Visual arts

Girl Scouts present idea for Blacksburg police station reuse | Local News

BLACKSBURG — The police department will move to a new home this year, an approximately 38,000-square-foot facility that is being finished on the old town middle school site downtown.

And it begs the question: What will happen to the current station building at 200 Clay St.?

Blacksburg officials say no plans are set in stone yet, but members of local Girl Scout Troop 397 offered an idea when they attended a town council meeting this past week: A community arts space.

“The general consensus is our community really needs something like the community center we have near the park [on Patrick Henry Drive], which is more for physical activities,” said troop co-leader Emily Crawford. “Our community needs an artistic counterpart to that.”

The troop said the idea was further encouraged by a survey that backs the idea.

A document the troop put together and presented to council during its recent visit lists a number of local and regional groups that survey respondents said could benefit from the space. Those entities include the Blacksburg Regional Art Association, the Renaissance Music Academy, the NRV Master Gardeners, New River Blues Society and Montgomery County Public Schools.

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Respondents said they would most use studios, classrooms, galleries, theater and music spaces, according to survey findings. About 36% of respondents said they would “use the space very frequently,” according to the troop document.

They further cited the town’s Comprehensive Plan, which they said includes a need to continue looking for opportunities to create vibrant civic spaces and support community-building events that “contribute to the social and cultural fabric of Blacksburg.”

Such a space could truly benefit a number of groups, Crawford said. For example, she said her daughter is involved with the Blacksburg Children’s Chorale, which she added doesn’t really have an ideal performance space.

Places the chorale has used include outdoor spaces and the historic Lyric Theater downtown, Crawford said.

However, “the Lyric is expensive, large and they don’t really fill it,” Crawford said. “Meanwhile, those who are involved in the visual arts would like more of a gallery space.”

The local troop’s recent work advocating for a community art space in Blacksburg is part of the journey, a process members must complete before they eventually pursue the Gold Award, the highest accolade in the Girl Scouts.

When the troop got around to discussing the need for an art space, its co-leader, Lisa Sedlak — who formerly worked for the town of Blacksburg — thought about the police station on Clay Street eventually being vacated, Crawford said.

“The girls were very excited about this,” Crawford said about the art space idea and its suggested location.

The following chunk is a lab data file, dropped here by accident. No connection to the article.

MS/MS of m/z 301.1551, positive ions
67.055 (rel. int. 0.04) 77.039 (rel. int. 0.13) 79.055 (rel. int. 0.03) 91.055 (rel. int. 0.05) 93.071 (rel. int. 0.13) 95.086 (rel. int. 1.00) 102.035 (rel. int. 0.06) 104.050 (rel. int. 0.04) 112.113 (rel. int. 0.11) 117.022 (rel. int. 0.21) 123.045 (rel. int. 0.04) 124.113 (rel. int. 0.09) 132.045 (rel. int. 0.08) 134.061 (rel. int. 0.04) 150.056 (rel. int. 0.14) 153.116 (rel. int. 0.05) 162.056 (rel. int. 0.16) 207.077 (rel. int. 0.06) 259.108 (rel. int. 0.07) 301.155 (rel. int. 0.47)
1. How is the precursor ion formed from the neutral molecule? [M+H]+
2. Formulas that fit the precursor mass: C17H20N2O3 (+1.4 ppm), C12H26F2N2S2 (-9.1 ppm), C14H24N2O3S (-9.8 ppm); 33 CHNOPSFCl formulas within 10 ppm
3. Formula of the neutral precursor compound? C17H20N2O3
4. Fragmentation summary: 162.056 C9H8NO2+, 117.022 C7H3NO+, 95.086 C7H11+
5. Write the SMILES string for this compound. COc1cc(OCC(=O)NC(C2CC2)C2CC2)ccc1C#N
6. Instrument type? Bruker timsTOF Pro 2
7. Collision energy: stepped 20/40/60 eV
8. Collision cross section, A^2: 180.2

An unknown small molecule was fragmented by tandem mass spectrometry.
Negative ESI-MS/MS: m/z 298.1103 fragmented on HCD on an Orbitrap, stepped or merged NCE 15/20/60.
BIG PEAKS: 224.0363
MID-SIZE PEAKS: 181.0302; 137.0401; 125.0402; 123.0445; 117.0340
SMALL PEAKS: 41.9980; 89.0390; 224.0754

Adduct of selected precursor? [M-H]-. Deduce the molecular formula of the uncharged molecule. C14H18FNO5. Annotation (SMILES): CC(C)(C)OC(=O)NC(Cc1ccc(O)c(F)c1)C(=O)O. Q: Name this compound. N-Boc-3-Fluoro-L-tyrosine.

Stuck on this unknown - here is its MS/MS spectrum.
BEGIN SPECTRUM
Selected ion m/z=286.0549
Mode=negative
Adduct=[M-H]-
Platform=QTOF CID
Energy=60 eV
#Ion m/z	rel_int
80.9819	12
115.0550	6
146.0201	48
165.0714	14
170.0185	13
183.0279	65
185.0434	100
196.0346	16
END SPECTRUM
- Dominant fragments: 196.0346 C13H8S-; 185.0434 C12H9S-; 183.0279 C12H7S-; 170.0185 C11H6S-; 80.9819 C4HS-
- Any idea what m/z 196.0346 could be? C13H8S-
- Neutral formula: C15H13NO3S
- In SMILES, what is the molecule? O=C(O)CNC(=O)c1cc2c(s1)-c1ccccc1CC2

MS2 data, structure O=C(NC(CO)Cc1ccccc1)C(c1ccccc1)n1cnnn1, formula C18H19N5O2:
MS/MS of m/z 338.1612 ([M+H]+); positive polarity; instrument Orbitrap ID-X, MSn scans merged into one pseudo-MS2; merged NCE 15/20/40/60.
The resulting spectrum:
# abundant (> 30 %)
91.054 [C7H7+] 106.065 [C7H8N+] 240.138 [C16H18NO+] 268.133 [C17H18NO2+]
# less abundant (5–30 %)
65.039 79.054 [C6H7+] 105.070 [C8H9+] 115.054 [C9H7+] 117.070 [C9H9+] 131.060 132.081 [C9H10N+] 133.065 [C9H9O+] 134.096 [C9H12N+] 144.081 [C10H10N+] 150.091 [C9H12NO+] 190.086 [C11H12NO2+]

This past week, the troop shared a number of quotes and comments they got from respondents. The comments, among other things, called for safe places for Blacksburg youth “to meet and grow,” access to tools such as a pottery wheel, a place to build theater sets within the same building as the performance venue and even a place to simply hanging paintings.

The troop also posted responses to a question about what kind of community support respondents said they need. One response was: “I used to take pottery classes at the Y and miss that outlet personally. It would also be great to have a space to explore art without having to have all the materials at home.”

The new police station is slated to be ready for occupancy in May, said Blacksburg Town Attorney Larry Spencer.

The town has had some talks about what they could do with the existing station building, including considering the idea of ​​an art space for it, but those discussions have been on a “pretty limited basis,” Spencer said.

Any concrete plan for the building would require a detailed process including a likely study, and the town isn’t there yet, Spencer said.

Still, at least some council members are receptive to the idea.

“I think they [the Girl Scout troop] have captured an idea that seems to have a lot of currency in town,” said Blacksburg Mayor Leslie Hager-Smith.

Hager-Smith said she’s not sure if the building would be an ideal place for performances. But it could work well for a number of other artistic and cultural activities, she said.

“For example, you could teach foreign language classes in a location like that,” she said.

Hager-Smith, however, said some other ideas for the current station may come forward in the future.

The new station — which town officials previously said had a roughly $16 million budget — it will be part of the redevelopment of the old Blacksburg Middle School site. The new building will be double the size of the current Clay Street facility, which town officials said has long struggled with capacity.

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